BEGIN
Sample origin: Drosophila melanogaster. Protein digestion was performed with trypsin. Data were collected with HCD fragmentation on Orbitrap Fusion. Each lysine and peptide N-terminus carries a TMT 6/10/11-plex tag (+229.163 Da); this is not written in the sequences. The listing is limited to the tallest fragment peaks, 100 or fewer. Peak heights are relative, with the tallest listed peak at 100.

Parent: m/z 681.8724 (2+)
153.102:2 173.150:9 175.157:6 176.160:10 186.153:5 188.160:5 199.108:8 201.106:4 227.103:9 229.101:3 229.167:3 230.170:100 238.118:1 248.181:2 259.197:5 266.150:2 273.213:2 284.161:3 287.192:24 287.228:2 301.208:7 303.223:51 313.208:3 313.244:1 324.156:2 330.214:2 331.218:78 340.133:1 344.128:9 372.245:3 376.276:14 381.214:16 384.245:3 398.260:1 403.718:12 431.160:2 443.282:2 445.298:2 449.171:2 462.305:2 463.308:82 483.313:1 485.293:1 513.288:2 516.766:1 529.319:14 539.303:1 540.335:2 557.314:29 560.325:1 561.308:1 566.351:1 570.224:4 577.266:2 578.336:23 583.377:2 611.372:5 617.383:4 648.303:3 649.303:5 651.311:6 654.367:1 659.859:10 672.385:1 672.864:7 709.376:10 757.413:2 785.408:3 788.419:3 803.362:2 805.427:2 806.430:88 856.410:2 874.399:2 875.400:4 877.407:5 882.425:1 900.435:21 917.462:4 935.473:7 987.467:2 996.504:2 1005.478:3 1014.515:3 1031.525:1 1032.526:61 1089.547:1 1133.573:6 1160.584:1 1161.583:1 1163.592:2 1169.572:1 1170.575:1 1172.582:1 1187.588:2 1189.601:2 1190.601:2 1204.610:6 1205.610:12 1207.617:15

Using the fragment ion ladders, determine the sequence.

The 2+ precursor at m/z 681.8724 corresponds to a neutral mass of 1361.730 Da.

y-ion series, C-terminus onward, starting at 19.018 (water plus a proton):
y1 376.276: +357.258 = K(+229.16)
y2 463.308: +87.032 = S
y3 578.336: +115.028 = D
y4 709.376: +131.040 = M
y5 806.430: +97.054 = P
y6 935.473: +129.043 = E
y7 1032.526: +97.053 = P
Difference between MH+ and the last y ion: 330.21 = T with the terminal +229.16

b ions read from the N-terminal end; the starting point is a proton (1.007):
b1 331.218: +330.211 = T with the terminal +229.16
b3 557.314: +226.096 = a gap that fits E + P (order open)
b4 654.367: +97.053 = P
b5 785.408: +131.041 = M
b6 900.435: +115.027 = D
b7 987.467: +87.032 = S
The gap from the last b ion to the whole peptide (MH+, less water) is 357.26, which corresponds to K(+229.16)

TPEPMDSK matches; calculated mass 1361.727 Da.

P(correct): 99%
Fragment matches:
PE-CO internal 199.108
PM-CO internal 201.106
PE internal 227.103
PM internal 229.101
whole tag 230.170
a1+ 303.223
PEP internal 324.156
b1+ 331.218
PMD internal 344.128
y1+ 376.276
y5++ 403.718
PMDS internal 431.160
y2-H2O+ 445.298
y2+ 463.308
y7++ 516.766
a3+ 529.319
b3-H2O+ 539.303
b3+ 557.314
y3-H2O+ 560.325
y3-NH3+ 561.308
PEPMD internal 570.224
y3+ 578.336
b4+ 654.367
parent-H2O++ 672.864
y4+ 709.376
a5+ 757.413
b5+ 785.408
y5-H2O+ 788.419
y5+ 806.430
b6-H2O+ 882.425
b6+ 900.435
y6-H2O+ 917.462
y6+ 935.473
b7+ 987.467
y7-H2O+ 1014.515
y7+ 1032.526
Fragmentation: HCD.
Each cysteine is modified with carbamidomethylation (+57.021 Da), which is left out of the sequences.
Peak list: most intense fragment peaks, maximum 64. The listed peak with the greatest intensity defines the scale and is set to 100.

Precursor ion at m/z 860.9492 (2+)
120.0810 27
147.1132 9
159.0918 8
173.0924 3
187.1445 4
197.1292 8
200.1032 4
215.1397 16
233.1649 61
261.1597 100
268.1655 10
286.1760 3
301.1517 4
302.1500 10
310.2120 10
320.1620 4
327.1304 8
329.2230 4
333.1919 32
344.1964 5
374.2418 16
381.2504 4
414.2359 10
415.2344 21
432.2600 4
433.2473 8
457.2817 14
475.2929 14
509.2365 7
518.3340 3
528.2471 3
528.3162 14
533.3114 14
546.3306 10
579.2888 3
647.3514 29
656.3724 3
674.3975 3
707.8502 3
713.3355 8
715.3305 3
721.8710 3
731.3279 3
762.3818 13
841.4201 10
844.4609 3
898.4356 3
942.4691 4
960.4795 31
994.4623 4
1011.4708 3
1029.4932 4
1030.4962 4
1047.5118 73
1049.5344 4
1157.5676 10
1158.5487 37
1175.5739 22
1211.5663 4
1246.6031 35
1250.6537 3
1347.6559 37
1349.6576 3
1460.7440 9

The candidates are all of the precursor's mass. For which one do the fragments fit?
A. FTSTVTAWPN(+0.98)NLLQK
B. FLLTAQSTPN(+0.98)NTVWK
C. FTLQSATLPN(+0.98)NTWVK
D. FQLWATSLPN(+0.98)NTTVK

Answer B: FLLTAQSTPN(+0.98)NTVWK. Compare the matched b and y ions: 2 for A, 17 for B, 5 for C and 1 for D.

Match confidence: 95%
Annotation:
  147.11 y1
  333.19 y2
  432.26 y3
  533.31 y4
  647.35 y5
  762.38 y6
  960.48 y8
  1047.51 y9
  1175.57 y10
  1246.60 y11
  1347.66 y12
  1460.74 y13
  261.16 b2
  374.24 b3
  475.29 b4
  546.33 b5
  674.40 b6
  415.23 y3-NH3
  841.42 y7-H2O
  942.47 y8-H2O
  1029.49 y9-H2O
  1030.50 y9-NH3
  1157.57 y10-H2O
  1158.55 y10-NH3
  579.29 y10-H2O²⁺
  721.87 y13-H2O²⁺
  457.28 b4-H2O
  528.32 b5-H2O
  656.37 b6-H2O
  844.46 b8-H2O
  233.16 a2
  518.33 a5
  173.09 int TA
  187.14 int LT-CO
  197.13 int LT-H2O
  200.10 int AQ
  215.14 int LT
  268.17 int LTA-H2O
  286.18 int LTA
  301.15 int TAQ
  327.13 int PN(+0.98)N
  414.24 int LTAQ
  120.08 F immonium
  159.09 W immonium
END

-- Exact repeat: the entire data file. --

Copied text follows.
Sample origin: Drosophila melanogaster. Protein digestion was performed with trypsin. Data were collected with HCD fragmentation on Orbitrap Fusion. Each lysine and peptide N-terminus carries a TMT 6/10/11-plex tag (+229.163 Da); this is not written in the sequences. The listing is limited to the tallest fragment peaks, 100 or fewer. Peak heights are relative, with the tallest listed peak at 100.

Parent: m/z 681.8724 (2+)
153.102:2 173.150:9 175.157:6 176.160:10 186.153:5 188.160:5 199.108:8 201.106:4 227.103:9 229.101:3 229.167:3 230.170:100 238.118:1 248.181:2 259.197:5 266.150:2 273.213:2 284.161:3 287.192:24 287.228:2 301.208:7 303.223:51 313.208:3 313.244:1 324.156:2 330.214:2 331.218:78 340.133:1 344.128:9 372.245:3 376.276:14 381.214:16 384.245:3 398.260:1 403.718:12 431.160:2 443.282:2 445.298:2 449.171:2 462.305:2 463.308:82 483.313:1 485.293:1 513.288:2 516.766:1 529.319:14 539.303:1 540.335:2 557.314:29 560.325:1 561.308:1 566.351:1 570.224:4 577.266:2 578.336:23 583.377:2 611.372:5 617.383:4 648.303:3 649.303:5 651.311:6 654.367:1 659.859:10 672.385:1 672.864:7 709.376:10 757.413:2 785.408:3 788.419:3 803.362:2 805.427:2 806.430:88 856.410:2 874.399:2 875.400:4 877.407:5 882.425:1 900.435:21 917.462:4 935.473:7 987.467:2 996.504:2 1005.478:3 1014.515:3 1031.525:1 1032.526:61 1089.547:1 1133.573:6 1160.584:1 1161.583:1 1163.592:2 1169.572:1 1170.575:1 1172.582:1 1187.588:2 1189.601:2 1190.601:2 1204.610:6 1205.610:12 1207.617:15

Using the fragment ion ladders, determine the sequence.

The 2+ precursor at m/z 681.8724 corresponds to a neutral mass of 1361.730 Da.

y-ion series, C-terminus onward, starting at 19.018 (water plus a proton):
y1 376.276: +357.258 = K(+229.16)
y2 463.308: +87.032 = S
y3 578.336: +115.028 = D
y4 709.376: +131.040 = M
y5 806.430: +97.054 = P
y6 935.473: +129.043 = E
y7 1032.526: +97.053 = P
Difference between MH+ and the last y ion: 330.21 = T with the terminal +229.16

b ions read from the N-terminal end; the starting point is a proton (1.007):
b1 331.218: +330.211 = T with the terminal +229.16
b3 557.314: +226.096 = a gap that fits E + P (order open)
b4 654.367: +97.053 = P
b5 785.408: +131.041 = M
b6 900.435: +115.027 = D
b7 987.467: +87.032 = S
The gap from the last b ion to the whole peptide (MH+, less water) is 357.26, which corresponds to K(+229.16)

TPEPMDSK matches; calculated mass 1361.727 Da.

P(correct): 99%
Fragment matches:
PE-CO internal 199.108
PM-CO internal 201.106
PE internal 227.103
PM internal 229.101
whole tag 230.170
a1+ 303.223
PEP internal 324.156
b1+ 331.218
PMD internal 344.128
y1+ 376.276
y5++ 403.718
PMDS internal 431.160
y2-H2O+ 445.298
y2+ 463.308
y7++ 516.766
a3+ 529.319
b3-H2O+ 539.303
b3+ 557.314
y3-H2O+ 560.325
y3-NH3+ 561.308
PEPMD internal 570.224
y3+ 578.336
b4+ 654.367
parent-H2O++ 672.864
y4+ 709.376
a5+ 757.413
b5+ 785.408
y5-H2O+ 788.419
y5+ 806.430
b6-H2O+ 882.425
b6+ 900.435
y6-H2O+ 917.462
y6+ 935.473
b7+ 987.467
y7-H2O+ 1014.515
y7+ 1032.526
Fragmentation: HCD.
Each cysteine is modified with carbamidomethylation (+57.021 Da), which is left out of the sequences.
Peak list: most intense fragment peaks, maximum 64. The listed peak with the greatest intensity defines the scale and is set to 100.

Precursor ion at m/z 860.9492 (2+)
120.0810 27
147.1132 9
159.0918 8
173.0924 3
187.1445 4
197.1292 8
200.1032 4
215.1397 16
233.1649 61
261.1597 100
268.1655 10
286.1760 3
301.1517 4
302.1500 10
310.2120 10
320.1620 4
327.1304 8
329.2230 4
333.1919 32
344.1964 5
374.2418 16
381.2504 4
414.2359 10
415.2344 21
432.2600 4
433.2473 8
457.2817 14
475.2929 14
509.2365 7
518.3340 3
528.2471 3
528.3162 14
533.3114 14
546.3306 10
579.2888 3
647.3514 29
656.3724 3
674.3975 3
707.8502 3
713.3355 8
715.3305 3
721.8710 3
731.3279 3
762.3818 13
841.4201 10
844.4609 3
898.4356 3
942.4691 4
960.4795 31
994.4623 4
1011.4708 3
1029.4932 4
1030.4962 4
1047.5118 73
1049.5344 4
1157.5676 10
1158.5487 37
1175.5739 22
1211.5663 4
1246.6031 35
1250.6537 3
1347.6559 37
1349.6576 3
1460.7440 9

The candidates are all of the precursor's mass. For which one do the fragments fit?
A. FTSTVTAWPN(+0.98)NLLQK
B. FLLTAQSTPN(+0.98)NTVWK
C. FTLQSATLPN(+0.98)NTWVK
D. FQLWATSLPN(+0.98)NTTVK

Answer B: FLLTAQSTPN(+0.98)NTVWK. Compare the matched b and y ions: 2 for A, 17 for B, 5 for C and 1 for D.

Match confidence: 95%
Annotation:
  147.11 y1
  333.19 y2
  432.26 y3
  533.31 y4
  647.35 y5
  762.38 y6
  960.48 y8
  1047.51 y9
  1175.57 y10
  1246.60 y11
  1347.66 y12
  1460.74 y13
  261.16 b2
  374.24 b3
  475.29 b4
  546.33 b5
  674.40 b6
  415.23 y3-NH3
  841.42 y7-H2O
  942.47 y8-H2O
  1029.49 y9-H2O
  1030.50 y9-NH3
  1157.57 y10-H2O
  1158.55 y10-NH3
  579.29 y10-H2O²⁺
  721.87 y13-H2O²⁺
  457.28 b4-H2O
  528.32 b5-H2O
  656.37 b6-H2O
  844.46 b8-H2O
  233.16 a2
  518.33 a5
  173.09 int TA
  187.14 int LT-CO
  197.13 int LT-H2O
  200.10 int AQ
  215.14 int LT
  268.17 int LTA-H2O
  286.18 int LTA
  301.15 int TAQ
  327.13 int PN(+0.98)N
  414.24 int LTAQ
  120.08 F immonium
  159.09 W immonium